Ashley Heinnickel serves as Larson Design Group’s Vice President of Marketing & Communications, a role within our Executive Leadership Team in which she develops and executes strategies that drive growth and the demand for LDG services. At LDG, Ashley employs the knowledge and experience of 17+ years building and executing strategic marketing and business initiatives across the software, education, transportation, and AES industries.
As part of our Celebrating LDG Women in Leadership series, we’ll learn more about Ashley, from her path to leadership to the advice she has for future leaders.
Did you always see yourself in a leadership role? If not, when did you realize you might find yourself in that position and what effect did it have on you?
Growing up, I never saw myself as a senior leader or someone seeking power or authority – it just happened naturally. I was always driven to do my best and exceed expectations by doing the fundamentals well. Opportunities like becoming class secretary and being elected as captain for my high school and collegiate basketball teams helped me realize leadership was starting to become a possibility for me.
My first leadership opportunity happened early in my career when I moved to eastern PA after college and landed my first job by going door-to-door to local businesses. There wasn’t an actual job opening, but I was hired to do special projects like documenting training materials, organizing print advertisements, and tracking metrics. I only was in that role for six months when I moved back to Pittsburgh. Less than a year later, the owner invited me to relocate again and join him in launching a spin off consulting business. I took the leap of faith and accepted a Product Manager role. I was eventually promoted to General Manager and took a seat on the senior leadership team at age 24. My first manager saw something in me and was willing to give me the opportunity, support, and training to be successful. It was a combination of timing and my willingness to relocate, but in the end, I think it was about good performance and being someone that he could trust.
What inspires you as a leader?
I grew up playing sports year-round and I always find myself inspired by professional athletes, especially Olympians. Their dedication, mental toughness, stress management, and ability to perform under pressure. I am also inspired by continuous improvement. I find myself always reading and learning and enjoy using assessments to understand myself and my team at a deeper level. It’s the slight edge and small improvements that lead to larger successes.
Do you have a favorite inspiration or mentor?
I have had incredible coaches growing up including my father and my high school basketball coach. They taught me about attitude, mastering the fundamentals, and that success came from working hard and would never be handed to you. I have also had the privilege of working with professional business coaches in my career who massively contributed to my success and have had strong women role models in my life like my mother. I am also inspired by my husband. He is always teaching me and pushing me to achieve outside my comfort zone. He gives me confidence and has always been incredibly supportive of my career and keeps our family life going when I am away.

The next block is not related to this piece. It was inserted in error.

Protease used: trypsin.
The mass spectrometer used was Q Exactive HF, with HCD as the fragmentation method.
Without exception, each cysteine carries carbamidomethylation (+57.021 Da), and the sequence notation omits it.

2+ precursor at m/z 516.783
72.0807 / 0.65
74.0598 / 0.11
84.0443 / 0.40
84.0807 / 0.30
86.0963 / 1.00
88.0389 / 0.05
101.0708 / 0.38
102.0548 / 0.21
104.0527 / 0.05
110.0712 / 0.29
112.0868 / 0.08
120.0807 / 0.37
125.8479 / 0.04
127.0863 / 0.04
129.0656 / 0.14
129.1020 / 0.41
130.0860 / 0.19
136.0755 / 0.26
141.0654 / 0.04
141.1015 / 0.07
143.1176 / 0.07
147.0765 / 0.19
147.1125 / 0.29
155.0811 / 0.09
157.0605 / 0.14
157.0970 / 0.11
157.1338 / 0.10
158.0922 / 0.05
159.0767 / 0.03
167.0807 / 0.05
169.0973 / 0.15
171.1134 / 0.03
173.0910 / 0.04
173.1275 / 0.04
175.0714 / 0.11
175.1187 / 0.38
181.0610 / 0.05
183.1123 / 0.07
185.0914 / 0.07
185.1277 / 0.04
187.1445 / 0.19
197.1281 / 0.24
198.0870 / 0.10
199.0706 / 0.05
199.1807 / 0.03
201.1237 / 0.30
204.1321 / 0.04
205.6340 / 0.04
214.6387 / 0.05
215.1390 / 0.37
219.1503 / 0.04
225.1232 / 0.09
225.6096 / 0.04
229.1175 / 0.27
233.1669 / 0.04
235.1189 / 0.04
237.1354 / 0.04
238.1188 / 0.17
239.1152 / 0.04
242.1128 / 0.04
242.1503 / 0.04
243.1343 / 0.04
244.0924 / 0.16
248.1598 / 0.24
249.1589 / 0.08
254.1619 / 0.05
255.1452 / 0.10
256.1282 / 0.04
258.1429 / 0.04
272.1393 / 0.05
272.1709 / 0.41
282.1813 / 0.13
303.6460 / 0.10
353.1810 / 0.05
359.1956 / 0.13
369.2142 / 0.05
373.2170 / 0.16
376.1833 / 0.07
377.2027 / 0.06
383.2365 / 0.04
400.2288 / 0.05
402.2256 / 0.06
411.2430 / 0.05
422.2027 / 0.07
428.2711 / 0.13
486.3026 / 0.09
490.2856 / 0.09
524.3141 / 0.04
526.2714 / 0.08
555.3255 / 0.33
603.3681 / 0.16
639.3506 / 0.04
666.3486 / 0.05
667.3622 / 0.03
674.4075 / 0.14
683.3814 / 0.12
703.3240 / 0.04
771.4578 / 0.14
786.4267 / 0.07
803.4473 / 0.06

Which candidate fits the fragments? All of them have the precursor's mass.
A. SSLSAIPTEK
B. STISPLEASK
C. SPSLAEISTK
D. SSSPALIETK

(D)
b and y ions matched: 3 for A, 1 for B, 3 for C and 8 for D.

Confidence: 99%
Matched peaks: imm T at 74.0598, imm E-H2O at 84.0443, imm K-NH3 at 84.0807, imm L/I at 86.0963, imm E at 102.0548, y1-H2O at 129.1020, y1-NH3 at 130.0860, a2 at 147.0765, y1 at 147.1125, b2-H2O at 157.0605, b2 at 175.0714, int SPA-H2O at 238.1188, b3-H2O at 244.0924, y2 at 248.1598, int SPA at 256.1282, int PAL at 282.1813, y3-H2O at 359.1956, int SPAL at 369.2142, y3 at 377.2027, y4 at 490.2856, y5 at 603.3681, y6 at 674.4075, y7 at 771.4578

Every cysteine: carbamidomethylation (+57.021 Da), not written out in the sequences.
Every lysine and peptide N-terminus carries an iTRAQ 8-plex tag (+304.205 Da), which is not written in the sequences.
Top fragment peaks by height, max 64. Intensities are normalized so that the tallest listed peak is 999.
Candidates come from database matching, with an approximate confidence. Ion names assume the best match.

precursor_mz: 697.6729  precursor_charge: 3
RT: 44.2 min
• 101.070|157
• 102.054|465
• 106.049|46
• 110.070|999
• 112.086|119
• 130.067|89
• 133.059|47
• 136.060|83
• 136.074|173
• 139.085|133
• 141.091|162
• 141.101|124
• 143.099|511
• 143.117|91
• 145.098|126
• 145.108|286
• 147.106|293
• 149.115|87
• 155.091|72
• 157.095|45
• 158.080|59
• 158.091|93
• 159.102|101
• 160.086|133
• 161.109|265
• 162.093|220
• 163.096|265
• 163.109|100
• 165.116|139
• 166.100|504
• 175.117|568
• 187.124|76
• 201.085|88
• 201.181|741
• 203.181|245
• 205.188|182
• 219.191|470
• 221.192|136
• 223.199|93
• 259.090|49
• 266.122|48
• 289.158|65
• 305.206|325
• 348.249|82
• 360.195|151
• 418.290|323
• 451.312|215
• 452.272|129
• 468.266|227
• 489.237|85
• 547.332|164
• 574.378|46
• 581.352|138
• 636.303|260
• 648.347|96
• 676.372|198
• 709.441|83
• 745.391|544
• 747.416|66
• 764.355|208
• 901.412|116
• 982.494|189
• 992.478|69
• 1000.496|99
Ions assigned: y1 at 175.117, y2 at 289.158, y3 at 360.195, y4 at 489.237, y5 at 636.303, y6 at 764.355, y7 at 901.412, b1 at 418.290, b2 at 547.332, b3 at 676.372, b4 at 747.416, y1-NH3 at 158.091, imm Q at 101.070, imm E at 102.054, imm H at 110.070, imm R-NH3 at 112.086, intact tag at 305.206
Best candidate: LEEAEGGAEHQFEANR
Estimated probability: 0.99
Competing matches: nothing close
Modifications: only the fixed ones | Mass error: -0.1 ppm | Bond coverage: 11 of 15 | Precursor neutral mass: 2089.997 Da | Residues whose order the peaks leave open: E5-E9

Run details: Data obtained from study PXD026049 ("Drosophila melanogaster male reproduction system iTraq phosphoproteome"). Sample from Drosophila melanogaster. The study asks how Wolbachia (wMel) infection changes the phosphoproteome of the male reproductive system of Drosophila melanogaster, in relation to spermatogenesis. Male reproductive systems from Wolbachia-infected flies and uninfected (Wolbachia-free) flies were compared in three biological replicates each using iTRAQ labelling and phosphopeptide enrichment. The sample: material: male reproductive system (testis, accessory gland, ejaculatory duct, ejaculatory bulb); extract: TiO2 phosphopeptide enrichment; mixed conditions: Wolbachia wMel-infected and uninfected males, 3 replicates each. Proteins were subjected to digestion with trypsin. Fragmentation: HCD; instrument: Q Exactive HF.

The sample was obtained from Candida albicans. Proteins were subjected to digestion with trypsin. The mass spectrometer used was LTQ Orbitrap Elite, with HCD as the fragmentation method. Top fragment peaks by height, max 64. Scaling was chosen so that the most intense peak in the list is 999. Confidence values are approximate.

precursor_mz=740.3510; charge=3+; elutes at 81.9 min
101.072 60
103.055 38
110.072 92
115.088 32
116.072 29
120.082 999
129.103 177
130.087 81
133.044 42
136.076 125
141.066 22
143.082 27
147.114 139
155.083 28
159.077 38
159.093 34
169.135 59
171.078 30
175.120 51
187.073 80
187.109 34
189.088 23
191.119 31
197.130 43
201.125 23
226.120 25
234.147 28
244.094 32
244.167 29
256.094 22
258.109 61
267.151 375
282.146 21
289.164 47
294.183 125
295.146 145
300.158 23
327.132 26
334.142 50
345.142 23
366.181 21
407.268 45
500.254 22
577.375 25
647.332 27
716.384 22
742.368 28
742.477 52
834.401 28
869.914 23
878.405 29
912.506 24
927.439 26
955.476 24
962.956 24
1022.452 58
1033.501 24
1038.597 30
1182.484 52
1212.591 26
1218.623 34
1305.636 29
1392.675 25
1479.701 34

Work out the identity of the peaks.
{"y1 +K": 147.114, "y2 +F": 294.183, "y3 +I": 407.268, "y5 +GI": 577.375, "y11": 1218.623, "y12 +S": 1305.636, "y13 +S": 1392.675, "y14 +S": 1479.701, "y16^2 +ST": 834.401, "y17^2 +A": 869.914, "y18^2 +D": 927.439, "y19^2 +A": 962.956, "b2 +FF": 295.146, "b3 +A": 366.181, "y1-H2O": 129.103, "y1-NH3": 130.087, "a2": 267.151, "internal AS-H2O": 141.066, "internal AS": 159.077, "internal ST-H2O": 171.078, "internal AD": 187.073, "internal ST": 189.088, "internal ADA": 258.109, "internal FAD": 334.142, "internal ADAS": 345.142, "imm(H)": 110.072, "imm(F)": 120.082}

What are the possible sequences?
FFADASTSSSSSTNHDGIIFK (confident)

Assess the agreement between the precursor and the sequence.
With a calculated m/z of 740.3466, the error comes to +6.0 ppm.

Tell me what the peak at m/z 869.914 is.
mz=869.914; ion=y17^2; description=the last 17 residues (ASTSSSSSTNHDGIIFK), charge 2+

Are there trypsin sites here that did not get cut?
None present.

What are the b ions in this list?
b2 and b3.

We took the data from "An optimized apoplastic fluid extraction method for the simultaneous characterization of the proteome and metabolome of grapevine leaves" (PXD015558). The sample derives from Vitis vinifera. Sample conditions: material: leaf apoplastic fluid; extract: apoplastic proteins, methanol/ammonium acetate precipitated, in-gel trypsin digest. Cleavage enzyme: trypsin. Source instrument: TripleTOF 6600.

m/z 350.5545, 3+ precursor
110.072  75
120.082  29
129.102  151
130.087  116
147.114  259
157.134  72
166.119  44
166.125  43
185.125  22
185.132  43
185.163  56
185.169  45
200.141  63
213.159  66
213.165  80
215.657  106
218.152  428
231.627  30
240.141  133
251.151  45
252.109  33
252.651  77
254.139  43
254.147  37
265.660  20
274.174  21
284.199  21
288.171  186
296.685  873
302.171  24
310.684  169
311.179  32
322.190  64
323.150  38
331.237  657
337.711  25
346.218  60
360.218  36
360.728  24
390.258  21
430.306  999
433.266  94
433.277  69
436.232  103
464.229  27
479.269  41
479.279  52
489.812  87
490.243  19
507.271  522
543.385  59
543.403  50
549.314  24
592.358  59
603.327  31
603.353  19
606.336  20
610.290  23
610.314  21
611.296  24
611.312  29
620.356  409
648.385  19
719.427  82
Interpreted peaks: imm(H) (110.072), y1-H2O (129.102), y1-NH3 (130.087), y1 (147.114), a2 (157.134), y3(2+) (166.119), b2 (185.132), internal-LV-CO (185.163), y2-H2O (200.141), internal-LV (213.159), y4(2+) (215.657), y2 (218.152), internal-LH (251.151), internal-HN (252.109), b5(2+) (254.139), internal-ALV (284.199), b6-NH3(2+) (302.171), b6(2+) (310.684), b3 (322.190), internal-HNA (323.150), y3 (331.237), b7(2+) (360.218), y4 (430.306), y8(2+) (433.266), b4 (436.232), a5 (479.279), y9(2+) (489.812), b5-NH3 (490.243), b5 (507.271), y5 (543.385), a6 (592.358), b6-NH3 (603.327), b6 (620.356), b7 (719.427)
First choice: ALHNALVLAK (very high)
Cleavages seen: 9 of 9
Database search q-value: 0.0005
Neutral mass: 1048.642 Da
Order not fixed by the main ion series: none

How does your team contribute to your success?
My team supports me by helping bring ideas to life with their incredibly creative work. Collaborating with them to tackle processes or projects always produces a better outcome. They are a great support system for each other and for me. I’ve always believed in a “work hard, have fun” mentality and our ability to tackle challenging problems and come together to celebrate our successes is very motivating for me.
What are some of the most significant obstacles you’ve overcome in your career and how did you get past them?
Managing three pregnancies and three maternity leaves while trying to advance your career is not easy. I accepted a Director of Marketing position when I was pregnant with my second child and navigating my development as a leader simultaneously was incredibly challenging. As I have pursued career advancement, I’ve always had to find ways to manage the related stress that tends to follow. From traveling abroad to learning new industries to managing team complexities, I’ve leaned on trusted friends, family, and colleagues for support. I also prioritize exercise and make time to recharge when needed.
What values, techniques or support systems have you used to achieve a work-life balance?
The biggest technique I would say is being organized. I have a plan for my work and am a master of my calendar and to–do list. Two working parents coupled with the demanding school schedules of our three children makes it easy to get overwhelmed. I try to be as intentional and productive as possible when I am at work so that I can be present with my family when I am at home. I also trust my gut. I think most of us know when we get out of balance, it’s having the discipline or accountability to get yourself back on track when it does happen.
What other advice do you have for future leaders?
First, as you grow in your careers, don’t be too good to do the little things. Oftentimes, I see people so focused on the next role and aren’t taking the time to master the role that they are in. If you can do the fundamentals well, they will build trust and leaders will give you more responsibilities.
Secondly, don’t be afraid to say yes. When a leader offers you an opportunity to work on a project, join a committee, go to an event, or even join them for lunch – say yes. Get out of your comfort zone, cancel your other plans, and go for it. Sometimes you won’t get asked a second time.